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The Challenges of Translating Arabic into English

Last Updated On: July 27, 2023 by The Migration Translators

The Challenges of Translating Arabic into English
The Challenges of Translating Arabic into English
Last updated:November 14th, 2022 by The Migration Translators

Arabic is one of the world’s most important languages, with speakers of the language spanning multiple countries from Morocco in the extreme northwest of Africa through to Iraq in the Middle East. Arabic-speaking nations vary from relatively poor and undeveloped countries to sophisticated and affluent ones.

In total, about 360 million people speak Arabic, which is about 3.6% of the world’s population, which is on par with other international languages like French.

Arabic is not just the first language of many people in North Africa and the Middle East but is a lingua franca for many tribal people. The language has had a major influence on the languages and even the writing systems of other languages, such as Swahili (a predominantly Bantu language) and Malay/Indonesian (primarily an Austronesian language). 

Translators who translate from Arabic to English and vice versa face significant challenges posed by the nature of both languages.

The challenges of translating Arabic into English

#1 Arabic dialect differences

There are three primary differences in the Arabic dialect. Classical Arabic is used in most of the older Arabic literature, poetry, the Koran, etc. Arabic used in countries where it is an official language (e.g. Algeria, Tunisia, Libya, Egypt, Saudi Arabia, etc.) is Modern Standard Arabic. There are also several Arabic dialects, which can cause problems in communication even for Arabic speakers themselves. There are about 8 main regional dialects. 

#2 Arabic grammar differences

The main difference in the grammar between Arabic and English is the way sentences are structured. All sentences in English are known as verbal sentences. They have a subject, an object, and a verb. In Arabic, there are four different types of sentences. These include verbal sentences like in English, but there are also nominal sentences with no verb, as well as functional and non-functional sentences. Nominal sentences are common in Arabic and only need a topic and a comment without using a verb.

#3 Arabic alphabet and letter differences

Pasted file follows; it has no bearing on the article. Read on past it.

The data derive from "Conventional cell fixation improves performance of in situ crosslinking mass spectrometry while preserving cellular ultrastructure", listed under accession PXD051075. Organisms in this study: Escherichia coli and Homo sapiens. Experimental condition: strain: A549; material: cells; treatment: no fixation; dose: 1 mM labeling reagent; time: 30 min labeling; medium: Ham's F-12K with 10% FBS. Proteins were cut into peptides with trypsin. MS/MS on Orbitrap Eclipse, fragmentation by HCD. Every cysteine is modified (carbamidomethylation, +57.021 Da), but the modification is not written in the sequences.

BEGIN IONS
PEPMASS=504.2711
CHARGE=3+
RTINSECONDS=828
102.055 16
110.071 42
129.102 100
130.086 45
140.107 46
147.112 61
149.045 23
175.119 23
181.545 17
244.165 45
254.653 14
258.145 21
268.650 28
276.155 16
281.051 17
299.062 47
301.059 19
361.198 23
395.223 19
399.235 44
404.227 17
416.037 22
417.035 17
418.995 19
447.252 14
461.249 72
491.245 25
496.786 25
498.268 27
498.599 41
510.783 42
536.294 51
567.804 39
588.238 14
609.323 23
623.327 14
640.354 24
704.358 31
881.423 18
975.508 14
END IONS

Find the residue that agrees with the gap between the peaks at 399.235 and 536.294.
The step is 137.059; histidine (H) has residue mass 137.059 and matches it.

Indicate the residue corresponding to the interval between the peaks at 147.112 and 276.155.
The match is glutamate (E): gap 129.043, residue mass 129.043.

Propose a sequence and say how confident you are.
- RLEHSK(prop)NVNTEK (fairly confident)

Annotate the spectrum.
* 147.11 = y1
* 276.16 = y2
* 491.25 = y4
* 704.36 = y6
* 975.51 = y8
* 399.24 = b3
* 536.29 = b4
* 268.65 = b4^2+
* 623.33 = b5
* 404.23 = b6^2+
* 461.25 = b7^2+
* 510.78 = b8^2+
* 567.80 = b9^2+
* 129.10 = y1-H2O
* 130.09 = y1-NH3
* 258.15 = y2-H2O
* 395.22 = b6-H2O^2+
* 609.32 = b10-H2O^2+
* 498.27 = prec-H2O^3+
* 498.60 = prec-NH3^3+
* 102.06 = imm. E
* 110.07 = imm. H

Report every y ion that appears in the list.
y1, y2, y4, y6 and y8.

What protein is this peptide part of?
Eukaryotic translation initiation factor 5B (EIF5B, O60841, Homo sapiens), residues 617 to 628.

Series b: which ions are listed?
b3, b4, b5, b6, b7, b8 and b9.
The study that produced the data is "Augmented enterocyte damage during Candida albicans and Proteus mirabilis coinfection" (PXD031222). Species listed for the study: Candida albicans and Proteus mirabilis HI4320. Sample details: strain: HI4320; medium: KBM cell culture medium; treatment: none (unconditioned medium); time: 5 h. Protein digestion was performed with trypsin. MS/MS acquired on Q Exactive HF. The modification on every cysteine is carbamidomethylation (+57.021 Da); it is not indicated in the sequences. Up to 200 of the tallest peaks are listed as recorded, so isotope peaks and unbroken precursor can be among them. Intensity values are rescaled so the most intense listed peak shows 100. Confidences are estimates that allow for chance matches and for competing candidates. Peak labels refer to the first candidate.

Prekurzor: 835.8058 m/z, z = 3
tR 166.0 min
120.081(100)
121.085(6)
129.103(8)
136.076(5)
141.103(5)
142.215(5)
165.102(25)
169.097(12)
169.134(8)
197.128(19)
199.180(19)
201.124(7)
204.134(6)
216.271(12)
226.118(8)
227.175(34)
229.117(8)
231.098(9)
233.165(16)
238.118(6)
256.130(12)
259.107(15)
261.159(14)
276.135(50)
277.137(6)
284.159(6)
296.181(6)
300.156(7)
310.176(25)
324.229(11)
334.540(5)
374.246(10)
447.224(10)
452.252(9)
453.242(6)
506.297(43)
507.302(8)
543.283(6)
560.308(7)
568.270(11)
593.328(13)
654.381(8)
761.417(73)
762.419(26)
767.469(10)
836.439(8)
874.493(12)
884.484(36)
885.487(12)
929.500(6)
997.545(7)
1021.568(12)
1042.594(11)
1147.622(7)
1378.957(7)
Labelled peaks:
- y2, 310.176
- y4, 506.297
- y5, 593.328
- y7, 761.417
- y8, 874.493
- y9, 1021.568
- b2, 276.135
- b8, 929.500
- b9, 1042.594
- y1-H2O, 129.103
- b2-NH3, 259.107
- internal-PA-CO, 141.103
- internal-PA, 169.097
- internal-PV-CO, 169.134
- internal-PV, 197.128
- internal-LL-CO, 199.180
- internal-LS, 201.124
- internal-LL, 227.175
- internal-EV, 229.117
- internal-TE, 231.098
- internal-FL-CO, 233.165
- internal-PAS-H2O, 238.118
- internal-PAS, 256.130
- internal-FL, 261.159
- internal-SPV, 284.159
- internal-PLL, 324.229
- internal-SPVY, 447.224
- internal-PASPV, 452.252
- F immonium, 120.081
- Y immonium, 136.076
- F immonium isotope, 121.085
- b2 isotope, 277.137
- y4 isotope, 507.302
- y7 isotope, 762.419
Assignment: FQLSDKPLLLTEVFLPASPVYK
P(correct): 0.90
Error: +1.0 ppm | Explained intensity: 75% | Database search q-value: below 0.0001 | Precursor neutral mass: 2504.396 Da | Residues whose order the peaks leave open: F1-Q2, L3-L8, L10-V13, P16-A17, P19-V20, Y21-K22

Arabic has 28 letters in its alphabet, which isn’t too different from the Latin alphabet used in English (26 letters). However, not all Arabic letters have a Latin equivalent, and vice versa.

#4 Difficult writing format

Anyone who has seen any Arabic written down will notice straight away that it is a script that is unique to that language. Obviously, Arabic-to-English translators must be proficient in both spoken and written languages. Arabic letters are not in any way similar to Latin letters used in English. On the other hand, they are easier for the English speaker to learn and write than some other important world languages like Japanese, Korean and Chinese that use characters.

Arabic is written from right to left, rather than left to right as in English. It is written one line at a time from the top to the bottom, just like English, however.

#5 Gender references 

Like many languages, Arabic is gender sensitive. In English, nouns, adjectives, and verbs aren’t changed or even designated as belonging to a particular category apart from obvious male and female entities. Pronouns are gender sensitive in English, but again only when it is obvious whether something is male or female. 

Unfortunately for English speakers, many languages assign different categories to their nouns and in many of these languages, prefixes or suffixes are added to adjectives and verbs to fit the designation of the category of the noun. Typically there are male and female categories, which is the Arabic situation. In many other languages, there are three: male, female and neuter, while Kiswahili surpasses all other languages with 8 different noun categories, with adjectives, pronouns, and verbs adjusted for each category. That makes using and learning Arabic an easier task in comparison!

While male nouns in Arabic typically don’t have any specific ending or suffix, female ones do. They end in the Arabic letter, ة, –a, or –ah (the Latinised equivalent).

There are many variations and irregularities in assigning gender in Arabic to keep Arabic English translators on their toes!


Arabic is one of the world’s most important languages and is vital for businesses and government agencies that need to communicate with Arabic-speaking business associates, clients, and colleagues. Because Arabic is a challenging language for English speakers (and vice versa), because of differences in the writing system, gender assignation, and the existence of dialects, it is important to choose a professional Arabic-to-English translator whenever documents need to be translated from one language to the other.